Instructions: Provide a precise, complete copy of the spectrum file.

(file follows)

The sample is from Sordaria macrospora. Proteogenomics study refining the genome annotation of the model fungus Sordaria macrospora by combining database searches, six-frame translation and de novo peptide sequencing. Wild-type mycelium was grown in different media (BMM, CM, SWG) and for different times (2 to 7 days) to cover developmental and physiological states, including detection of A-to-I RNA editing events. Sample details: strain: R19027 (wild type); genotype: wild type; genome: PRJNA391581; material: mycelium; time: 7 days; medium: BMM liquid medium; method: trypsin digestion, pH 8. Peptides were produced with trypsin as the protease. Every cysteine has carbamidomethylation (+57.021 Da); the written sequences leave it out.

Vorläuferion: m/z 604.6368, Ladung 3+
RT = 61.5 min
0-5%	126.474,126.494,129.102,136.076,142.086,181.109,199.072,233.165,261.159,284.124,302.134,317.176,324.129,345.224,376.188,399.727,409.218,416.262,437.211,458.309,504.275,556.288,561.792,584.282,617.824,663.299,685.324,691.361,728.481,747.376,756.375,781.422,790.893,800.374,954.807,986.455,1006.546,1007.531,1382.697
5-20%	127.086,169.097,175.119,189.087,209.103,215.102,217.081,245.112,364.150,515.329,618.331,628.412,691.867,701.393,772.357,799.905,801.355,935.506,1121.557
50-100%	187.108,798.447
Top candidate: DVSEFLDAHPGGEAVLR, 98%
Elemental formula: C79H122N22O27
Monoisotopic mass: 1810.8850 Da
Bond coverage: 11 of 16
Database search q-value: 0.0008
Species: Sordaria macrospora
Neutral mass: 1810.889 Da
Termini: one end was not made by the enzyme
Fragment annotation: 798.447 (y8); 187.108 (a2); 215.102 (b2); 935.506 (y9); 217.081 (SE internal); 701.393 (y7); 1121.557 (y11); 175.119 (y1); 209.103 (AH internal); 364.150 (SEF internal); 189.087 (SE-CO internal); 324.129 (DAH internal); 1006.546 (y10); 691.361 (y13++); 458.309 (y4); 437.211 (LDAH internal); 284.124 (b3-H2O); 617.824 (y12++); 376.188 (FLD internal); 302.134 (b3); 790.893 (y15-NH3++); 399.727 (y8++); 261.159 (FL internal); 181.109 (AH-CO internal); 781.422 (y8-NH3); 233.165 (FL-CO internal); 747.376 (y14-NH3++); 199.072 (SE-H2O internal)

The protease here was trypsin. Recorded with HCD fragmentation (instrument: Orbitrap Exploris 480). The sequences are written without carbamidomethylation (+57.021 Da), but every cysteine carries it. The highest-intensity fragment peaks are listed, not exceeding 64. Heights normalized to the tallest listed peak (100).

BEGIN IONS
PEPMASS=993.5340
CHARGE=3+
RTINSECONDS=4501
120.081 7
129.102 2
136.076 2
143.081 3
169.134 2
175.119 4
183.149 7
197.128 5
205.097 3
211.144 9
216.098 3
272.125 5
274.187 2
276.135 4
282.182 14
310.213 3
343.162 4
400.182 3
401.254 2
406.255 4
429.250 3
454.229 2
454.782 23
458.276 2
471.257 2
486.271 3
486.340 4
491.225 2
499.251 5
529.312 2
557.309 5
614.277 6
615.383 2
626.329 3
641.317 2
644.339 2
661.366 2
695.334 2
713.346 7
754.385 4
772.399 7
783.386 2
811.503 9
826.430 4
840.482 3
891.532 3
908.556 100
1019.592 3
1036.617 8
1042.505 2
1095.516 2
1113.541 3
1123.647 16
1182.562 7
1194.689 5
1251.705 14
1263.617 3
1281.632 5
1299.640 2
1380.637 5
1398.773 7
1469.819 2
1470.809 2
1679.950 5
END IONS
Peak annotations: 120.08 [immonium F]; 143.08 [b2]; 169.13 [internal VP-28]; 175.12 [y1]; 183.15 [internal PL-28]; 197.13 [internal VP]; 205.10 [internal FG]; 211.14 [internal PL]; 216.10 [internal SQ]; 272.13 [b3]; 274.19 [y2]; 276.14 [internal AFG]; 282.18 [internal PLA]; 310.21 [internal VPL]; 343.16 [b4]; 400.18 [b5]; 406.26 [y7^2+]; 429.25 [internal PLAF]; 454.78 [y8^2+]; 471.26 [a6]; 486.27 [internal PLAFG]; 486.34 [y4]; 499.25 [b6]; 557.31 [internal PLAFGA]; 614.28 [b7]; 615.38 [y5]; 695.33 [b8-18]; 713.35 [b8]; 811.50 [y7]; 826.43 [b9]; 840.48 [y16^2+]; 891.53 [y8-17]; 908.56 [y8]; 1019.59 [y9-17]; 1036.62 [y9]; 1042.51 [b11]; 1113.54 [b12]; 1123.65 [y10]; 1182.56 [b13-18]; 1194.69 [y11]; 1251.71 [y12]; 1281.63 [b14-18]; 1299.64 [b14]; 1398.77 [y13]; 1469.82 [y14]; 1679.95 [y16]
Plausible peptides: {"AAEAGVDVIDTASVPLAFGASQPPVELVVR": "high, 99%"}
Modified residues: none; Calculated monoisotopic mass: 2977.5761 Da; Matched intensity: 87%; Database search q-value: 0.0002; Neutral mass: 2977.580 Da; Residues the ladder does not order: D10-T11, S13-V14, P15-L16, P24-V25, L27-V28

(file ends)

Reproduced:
The sample is from Sordaria macrospora. Proteogenomics study refining the genome annotation of the model fungus Sordaria macrospora by combining database searches, six-frame translation and de novo peptide sequencing. Wild-type mycelium was grown in different media (BMM, CM, SWG) and for different times (2 to 7 days) to cover developmental and physiological states, including detection of A-to-I RNA editing events. Sample details: strain: R19027 (wild type); genotype: wild type; genome: PRJNA391581; material: mycelium; time: 7 days; medium: BMM liquid medium; method: trypsin digestion, pH 8. Peptides were produced with trypsin as the protease. Every cysteine has carbamidomethylation (+57.021 Da); the written sequences leave it out.

Vorläuferion: m/z 604.6368, Ladung 3+
RT = 61.5 min
0-5%	126.474,126.494,129.102,136.076,142.086,181.109,199.072,233.165,261.159,284.124,302.134,317.176,324.129,345.224,376.188,399.727,409.218,416.262,437.211,458.309,504.275,556.288,561.792,584.282,617.824,663.299,685.324,691.361,728.481,747.376,756.375,781.422,790.893,800.374,954.807,986.455,1006.546,1007.531,1382.697
5-20%	127.086,169.097,175.119,189.087,209.103,215.102,217.081,245.112,364.150,515.329,618.331,628.412,691.867,701.393,772.357,799.905,801.355,935.506,1121.557
50-100%	187.108,798.447
Top candidate: DVSEFLDAHPGGEAVLR, 98%
Elemental formula: C79H122N22O27
Monoisotopic mass: 1810.8850 Da
Bond coverage: 11 of 16
Database search q-value: 0.0008
Species: Sordaria macrospora
Neutral mass: 1810.889 Da
Termini: one end was not made by the enzyme
Fragment annotation: 798.447 (y8); 187.108 (a2); 215.102 (b2); 935.506 (y9); 217.081 (SE internal); 701.393 (y7); 1121.557 (y11); 175.119 (y1); 209.103 (AH internal); 364.150 (SEF internal); 189.087 (SE-CO internal); 324.129 (DAH internal); 1006.546 (y10); 691.361 (y13++); 458.309 (y4); 437.211 (LDAH internal); 284.124 (b3-H2O); 617.824 (y12++); 376.188 (FLD internal); 302.134 (b3); 790.893 (y15-NH3++); 399.727 (y8++); 261.159 (FL internal); 181.109 (AH-CO internal); 781.422 (y8-NH3); 233.165 (FL-CO internal); 747.376 (y14-NH3++); 199.072 (SE-H2O internal)

The protease here was trypsin. Recorded with HCD fragmentation (instrument: Orbitrap Exploris 480). The sequences are written without carbamidomethylation (+57.021 Da), but every cysteine carries it. The highest-intensity fragment peaks are listed, not exceeding 64. Heights normalized to the tallest listed peak (100).

BEGIN IONS
PEPMASS=993.5340
CHARGE=3+
RTINSECONDS=4501
120.081 7
129.102 2
136.076 2
143.081 3
169.134 2
175.119 4
183.149 7
197.128 5
205.097 3
211.144 9
216.098 3
272.125 5
274.187 2
276.135 4
282.182 14
310.213 3
343.162 4
400.182 3
401.254 2
406.255 4
429.250 3
454.229 2
454.782 23
458.276 2
471.257 2
486.271 3
486.340 4
491.225 2
499.251 5
529.312 2
557.309 5
614.277 6
615.383 2
626.329 3
641.317 2
644.339 2
661.366 2
695.334 2
713.346 7
754.385 4
772.399 7
783.386 2
811.503 9
826.430 4
840.482 3
891.532 3
908.556 100
1019.592 3
1036.617 8
1042.505 2
1095.516 2
1113.541 3
1123.647 16
1182.562 7
1194.689 5
1251.705 14
1263.617 3
1281.632 5
1299.640 2
1380.637 5
1398.773 7
1469.819 2
1470.809 2
1679.950 5
END IONS
Peak annotations: 120.08 [immonium F]; 143.08 [b2]; 169.13 [internal VP-28]; 175.12 [y1]; 183.15 [internal PL-28]; 197.13 [internal VP]; 205.10 [internal FG]; 211.14 [internal PL]; 216.10 [internal SQ]; 272.13 [b3]; 274.19 [y2]; 276.14 [internal AFG]; 282.18 [internal PLA]; 310.21 [internal VPL]; 343.16 [b4]; 400.18 [b5]; 406.26 [y7^2+]; 429.25 [internal PLAF]; 454.78 [y8^2+]; 471.26 [a6]; 486.27 [internal PLAFG]; 486.34 [y4]; 499.25 [b6]; 557.31 [internal PLAFGA]; 614.28 [b7]; 615.38 [y5]; 695.33 [b8-18]; 713.35 [b8]; 811.50 [y7]; 826.43 [b9]; 840.48 [y16^2+]; 891.53 [y8-17]; 908.56 [y8]; 1019.59 [y9-17]; 1036.62 [y9]; 1042.51 [b11]; 1113.54 [b12]; 1123.65 [y10]; 1182.56 [b13-18]; 1194.69 [y11]; 1251.71 [y12]; 1281.63 [b14-18]; 1299.64 [b14]; 1398.77 [y13]; 1469.82 [y14]; 1679.95 [y16]
Plausible peptides: {"AAEAGVDVIDTASVPLAFGASQPPVELVVR": "high, 99%"}
Modified residues: none; Calculated monoisotopic mass: 2977.5761 Da; Matched intensity: 87%; Database search q-value: 0.0002; Neutral mass: 2977.580 Da; Residues the ladder does not order: D10-T11, S13-V14, P15-L16, P24-V25, L27-V28